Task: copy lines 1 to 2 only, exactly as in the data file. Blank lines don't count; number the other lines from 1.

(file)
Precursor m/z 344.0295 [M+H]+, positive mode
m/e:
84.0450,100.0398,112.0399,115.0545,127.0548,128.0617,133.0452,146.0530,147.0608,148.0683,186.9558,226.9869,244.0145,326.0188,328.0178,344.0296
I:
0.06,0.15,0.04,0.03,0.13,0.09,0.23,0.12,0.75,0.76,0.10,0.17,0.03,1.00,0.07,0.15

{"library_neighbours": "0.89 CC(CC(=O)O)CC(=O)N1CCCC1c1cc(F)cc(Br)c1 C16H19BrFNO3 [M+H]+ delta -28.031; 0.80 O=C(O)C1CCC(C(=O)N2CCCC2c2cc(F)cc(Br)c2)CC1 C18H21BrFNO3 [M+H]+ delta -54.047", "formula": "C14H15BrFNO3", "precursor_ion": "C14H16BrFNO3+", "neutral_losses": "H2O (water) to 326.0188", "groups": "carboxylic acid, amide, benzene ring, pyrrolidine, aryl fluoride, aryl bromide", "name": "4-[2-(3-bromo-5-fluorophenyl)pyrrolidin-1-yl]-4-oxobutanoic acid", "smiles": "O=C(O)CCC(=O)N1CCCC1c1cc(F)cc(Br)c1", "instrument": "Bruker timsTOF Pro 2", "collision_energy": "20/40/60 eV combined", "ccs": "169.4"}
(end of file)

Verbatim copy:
Precursor m/z 344.0295 [M+H]+, positive mode
m/e: